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Is any business a going concern?

Philip Fisher considers whether unqualified audit reports will become a thing of the past since few companies are currently going concerns, and asks how the going concern concept will be treated in the pandemic and post-pandemic era.

30th Apr 2020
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I've spent the whole of my post-qualification career working in the tax field, but anyone who holds an accounting qualification will recall some very basic facts about auditing.

First, no client wants to have their accounts qualified with the inevitable implication that there are serious issues relating to the financial statements. Secondly, one of the issues that can lead to such a qualification is a question as to whether the underlying business operates as a going concern.

In the ordinary course of events, many companies and unincorporated businesses might suffer from potential doubts about their ability to operate in future. For example, if survival is dependent on the support of financiers then auditors might wish to obtain some kind of comfort as to the continuation of that support.

However, in the context of a global pandemic that has led to the full closure of many businesses, with a drop in income to either a fraction of normal levels or zero, accompanied by the obligation to meet certain fixed costs, it must be doubtful as to whether many businesses can definitively be signed off as operating on a going concern basis.

An unknowable future

Part of the problem is the uncertainty. While the government of this country refuses to give any hints as to how we might escape the lockdown, it is impossible to know the extent of the damage to any individual business. At present, a remarkable proportion of the British economy is being supported (or more realistically hopes to be supported) by a combination of grants and, much more significantly, loans from banks or the state.

Loans will eventually have to be paid back, putting additional pressure on businesses that are already reeling on the ropes from the damage caused in the last month and the terrible prospects for the near future.

While it is fully accepted that some organisations might actually thrive as a result of the coronavirus epidemic, these are going to be few and far between, limited to a small number of industries. Indeed, it is quite frightening to discover that local councils, transport megaliths such as Virgin Atlantic and London Underground and, dare one suggest, certain countries have uncertain commercial futures.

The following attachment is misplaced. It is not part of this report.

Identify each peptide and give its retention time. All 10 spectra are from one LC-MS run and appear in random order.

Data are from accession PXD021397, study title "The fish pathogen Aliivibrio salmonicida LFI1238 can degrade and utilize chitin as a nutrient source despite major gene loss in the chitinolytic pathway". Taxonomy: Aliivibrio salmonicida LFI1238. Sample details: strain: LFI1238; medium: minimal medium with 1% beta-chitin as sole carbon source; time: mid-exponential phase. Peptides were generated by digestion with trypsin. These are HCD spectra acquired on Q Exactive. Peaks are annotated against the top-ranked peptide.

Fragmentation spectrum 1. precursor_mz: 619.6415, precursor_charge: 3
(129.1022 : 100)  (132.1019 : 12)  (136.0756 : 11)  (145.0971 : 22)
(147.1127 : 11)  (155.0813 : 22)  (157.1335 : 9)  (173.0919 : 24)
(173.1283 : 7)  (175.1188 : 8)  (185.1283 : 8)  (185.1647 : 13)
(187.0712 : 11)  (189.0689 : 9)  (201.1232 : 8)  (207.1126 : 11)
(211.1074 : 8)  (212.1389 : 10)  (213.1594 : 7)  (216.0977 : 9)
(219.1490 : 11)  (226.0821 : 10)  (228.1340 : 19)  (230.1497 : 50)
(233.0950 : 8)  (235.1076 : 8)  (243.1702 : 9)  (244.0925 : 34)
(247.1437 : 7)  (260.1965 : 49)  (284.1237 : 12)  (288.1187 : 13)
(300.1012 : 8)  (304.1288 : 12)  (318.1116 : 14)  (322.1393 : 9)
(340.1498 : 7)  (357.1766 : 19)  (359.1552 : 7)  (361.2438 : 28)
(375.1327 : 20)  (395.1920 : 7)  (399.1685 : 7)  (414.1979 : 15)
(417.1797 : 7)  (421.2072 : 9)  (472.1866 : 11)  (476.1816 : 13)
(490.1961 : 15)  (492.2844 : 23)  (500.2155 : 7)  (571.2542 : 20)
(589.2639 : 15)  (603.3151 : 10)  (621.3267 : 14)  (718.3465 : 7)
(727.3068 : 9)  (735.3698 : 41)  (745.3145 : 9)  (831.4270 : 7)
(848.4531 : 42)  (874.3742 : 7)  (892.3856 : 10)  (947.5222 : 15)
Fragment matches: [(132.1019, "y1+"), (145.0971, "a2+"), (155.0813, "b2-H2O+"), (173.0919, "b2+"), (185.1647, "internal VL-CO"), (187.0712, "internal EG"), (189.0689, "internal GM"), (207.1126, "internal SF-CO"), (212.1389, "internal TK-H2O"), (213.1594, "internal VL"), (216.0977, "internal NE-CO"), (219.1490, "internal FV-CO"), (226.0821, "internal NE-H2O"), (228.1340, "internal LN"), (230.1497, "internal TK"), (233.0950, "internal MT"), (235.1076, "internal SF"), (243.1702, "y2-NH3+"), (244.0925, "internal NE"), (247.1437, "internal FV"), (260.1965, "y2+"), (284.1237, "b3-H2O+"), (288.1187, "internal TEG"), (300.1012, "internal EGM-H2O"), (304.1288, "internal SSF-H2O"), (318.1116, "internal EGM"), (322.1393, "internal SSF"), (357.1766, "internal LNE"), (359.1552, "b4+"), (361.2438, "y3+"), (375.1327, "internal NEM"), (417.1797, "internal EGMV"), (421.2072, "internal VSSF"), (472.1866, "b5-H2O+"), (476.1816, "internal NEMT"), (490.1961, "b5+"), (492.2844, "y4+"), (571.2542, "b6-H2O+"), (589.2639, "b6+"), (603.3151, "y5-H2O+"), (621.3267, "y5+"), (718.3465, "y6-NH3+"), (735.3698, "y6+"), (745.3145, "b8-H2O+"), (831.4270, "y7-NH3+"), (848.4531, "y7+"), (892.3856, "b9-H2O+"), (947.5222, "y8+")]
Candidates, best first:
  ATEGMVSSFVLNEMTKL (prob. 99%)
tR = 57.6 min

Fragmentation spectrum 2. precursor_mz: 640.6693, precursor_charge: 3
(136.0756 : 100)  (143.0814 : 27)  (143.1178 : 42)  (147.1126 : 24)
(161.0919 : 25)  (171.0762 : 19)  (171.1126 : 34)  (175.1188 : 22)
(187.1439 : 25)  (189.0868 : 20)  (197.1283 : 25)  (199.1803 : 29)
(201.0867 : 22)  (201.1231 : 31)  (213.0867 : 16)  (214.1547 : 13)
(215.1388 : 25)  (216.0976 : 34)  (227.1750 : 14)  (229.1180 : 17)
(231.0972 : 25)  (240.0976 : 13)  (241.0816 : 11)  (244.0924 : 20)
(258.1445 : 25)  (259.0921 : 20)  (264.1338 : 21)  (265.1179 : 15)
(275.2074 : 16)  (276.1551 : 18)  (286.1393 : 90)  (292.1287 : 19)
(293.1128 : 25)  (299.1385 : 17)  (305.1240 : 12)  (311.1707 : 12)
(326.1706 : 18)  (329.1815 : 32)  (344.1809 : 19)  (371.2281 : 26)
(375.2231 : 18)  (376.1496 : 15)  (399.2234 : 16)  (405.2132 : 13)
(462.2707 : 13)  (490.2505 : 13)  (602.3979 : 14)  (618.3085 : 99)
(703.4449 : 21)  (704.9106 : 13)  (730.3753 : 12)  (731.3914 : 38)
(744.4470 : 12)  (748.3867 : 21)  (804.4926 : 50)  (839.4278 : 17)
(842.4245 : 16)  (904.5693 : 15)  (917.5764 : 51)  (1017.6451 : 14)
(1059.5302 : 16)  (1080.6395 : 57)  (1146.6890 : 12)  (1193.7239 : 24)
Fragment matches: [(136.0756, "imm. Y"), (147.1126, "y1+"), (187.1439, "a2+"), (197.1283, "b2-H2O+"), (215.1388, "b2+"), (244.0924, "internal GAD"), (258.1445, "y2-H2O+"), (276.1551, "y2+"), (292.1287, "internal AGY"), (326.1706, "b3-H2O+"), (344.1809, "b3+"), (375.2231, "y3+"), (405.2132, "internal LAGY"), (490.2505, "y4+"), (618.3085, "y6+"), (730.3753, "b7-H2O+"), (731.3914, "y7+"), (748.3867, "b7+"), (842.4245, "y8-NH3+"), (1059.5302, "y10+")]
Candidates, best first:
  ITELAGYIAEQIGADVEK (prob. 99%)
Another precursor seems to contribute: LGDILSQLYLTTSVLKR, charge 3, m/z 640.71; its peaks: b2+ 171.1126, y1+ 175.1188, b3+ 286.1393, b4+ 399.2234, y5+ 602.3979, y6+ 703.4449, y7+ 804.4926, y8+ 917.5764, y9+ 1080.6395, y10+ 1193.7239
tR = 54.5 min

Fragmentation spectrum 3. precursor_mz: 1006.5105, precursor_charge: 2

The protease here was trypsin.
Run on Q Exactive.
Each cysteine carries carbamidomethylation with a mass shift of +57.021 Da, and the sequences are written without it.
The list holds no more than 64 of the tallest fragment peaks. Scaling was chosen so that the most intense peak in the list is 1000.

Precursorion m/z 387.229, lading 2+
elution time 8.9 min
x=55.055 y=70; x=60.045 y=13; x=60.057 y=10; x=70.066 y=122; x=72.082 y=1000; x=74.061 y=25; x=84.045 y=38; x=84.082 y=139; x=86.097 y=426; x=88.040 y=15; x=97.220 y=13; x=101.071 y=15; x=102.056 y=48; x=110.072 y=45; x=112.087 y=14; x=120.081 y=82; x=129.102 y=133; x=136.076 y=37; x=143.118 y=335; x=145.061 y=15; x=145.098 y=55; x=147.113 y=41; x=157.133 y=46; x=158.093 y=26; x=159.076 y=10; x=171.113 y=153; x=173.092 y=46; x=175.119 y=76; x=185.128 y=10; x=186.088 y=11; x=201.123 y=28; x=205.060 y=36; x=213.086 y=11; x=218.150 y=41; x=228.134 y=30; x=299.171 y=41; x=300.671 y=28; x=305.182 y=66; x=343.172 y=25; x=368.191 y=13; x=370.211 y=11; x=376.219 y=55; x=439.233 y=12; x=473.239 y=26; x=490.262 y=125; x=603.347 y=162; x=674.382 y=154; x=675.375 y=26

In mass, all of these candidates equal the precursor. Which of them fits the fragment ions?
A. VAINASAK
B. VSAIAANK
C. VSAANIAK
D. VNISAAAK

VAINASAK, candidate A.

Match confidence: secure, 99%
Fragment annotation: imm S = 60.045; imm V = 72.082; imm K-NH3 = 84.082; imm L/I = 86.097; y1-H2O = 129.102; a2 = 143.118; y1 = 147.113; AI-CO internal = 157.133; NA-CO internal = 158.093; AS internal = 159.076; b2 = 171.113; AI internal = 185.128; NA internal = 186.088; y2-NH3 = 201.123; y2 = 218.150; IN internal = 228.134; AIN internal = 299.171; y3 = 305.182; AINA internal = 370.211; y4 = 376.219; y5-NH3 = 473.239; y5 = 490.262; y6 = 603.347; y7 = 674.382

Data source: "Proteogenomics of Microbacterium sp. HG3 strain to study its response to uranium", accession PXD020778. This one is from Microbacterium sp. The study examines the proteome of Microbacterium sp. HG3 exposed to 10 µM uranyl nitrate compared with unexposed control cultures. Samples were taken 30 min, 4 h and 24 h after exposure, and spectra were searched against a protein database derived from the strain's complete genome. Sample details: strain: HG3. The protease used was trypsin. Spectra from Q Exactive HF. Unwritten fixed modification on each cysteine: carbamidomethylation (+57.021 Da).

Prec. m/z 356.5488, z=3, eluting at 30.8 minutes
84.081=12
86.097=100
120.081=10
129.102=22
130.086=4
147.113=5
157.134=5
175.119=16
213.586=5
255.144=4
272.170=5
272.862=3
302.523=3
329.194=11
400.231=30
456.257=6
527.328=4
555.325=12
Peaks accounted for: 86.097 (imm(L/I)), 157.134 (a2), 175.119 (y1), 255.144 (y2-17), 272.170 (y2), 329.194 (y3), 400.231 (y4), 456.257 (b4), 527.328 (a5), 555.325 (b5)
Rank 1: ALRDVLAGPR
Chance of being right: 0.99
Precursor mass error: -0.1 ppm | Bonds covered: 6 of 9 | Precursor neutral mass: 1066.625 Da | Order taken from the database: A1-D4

This should undoubtedly present auditors with an insoluble dilemma. Using the standard measures that have operated for generations, a new standard audit report template should automatically be drafted to include a qualification on the basis that the company or business being audited is not a going concern.

The impossible going concern

Between the big hit as a result of the loss of business and the need to take on massive loans that may well create their own second wave of coronavirus-related disasters, it is hard to imagine that any auditor could definitively declare that many businesses in this country or elsewhere could be operated as a going concern at any point in the foreseeable future.

This will present an immediate problem, since banks, investors and other stakeholders might well take fright and close down businesses that are theoretically healthy, should the government decide to provide adequate loans and other financing on a bridging basis. It will also irritate clients, which is a perennial problem for any firm of accountants.

What can we do?

The 'what can we do?' is the point where I should probably duck out of the debate. One possibility is a continuation of the moratorium on signing accounts, although you would imagine that this can only last for a limited period.

Educating the world to the acceptance that almost no commercial operation can be treated as a going concern is another way out, although it is hard to imagine that banks and other stakeholders would be enthusiastic about this.

That leaves very little else apart from a change in government policy, providing more finance by way of outright funding rather than loans. It is hard to imagine that this will be popular in Downing Street or, for that matter, the country at large although such an approach may be a necessity if we are to avoid a recession that will last for many years, accompanied by unimaginable levels of unemployment.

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By coolmanwithbeard
01st May 2020 10:30

The current structure is very much yes or no. I wonder whether we couldn't come up with a middle option (like red amber green). Where a business may fail current tests but is well supported and has the confidence of it's creditors and customers. May be this could only be issued at the 8.5 months so is effectively a post balance sheet assessment.
It may be bonkers but I do think we may need to change the reporting in this new world order. I certainly wouldn't want the collapse of business laid at the door of inflexible and unhelpful reporting regimes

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By Ian Bee
04th May 2020 11:31

I have also spent most of my working life as a tax accountant so it may be that the answer to this is way outside my expertise, but one thing that occurred to me over the last few weeks is a related point. In this time of uncertainty how can large groups value goodwill being carried on the consolidated balance sheet?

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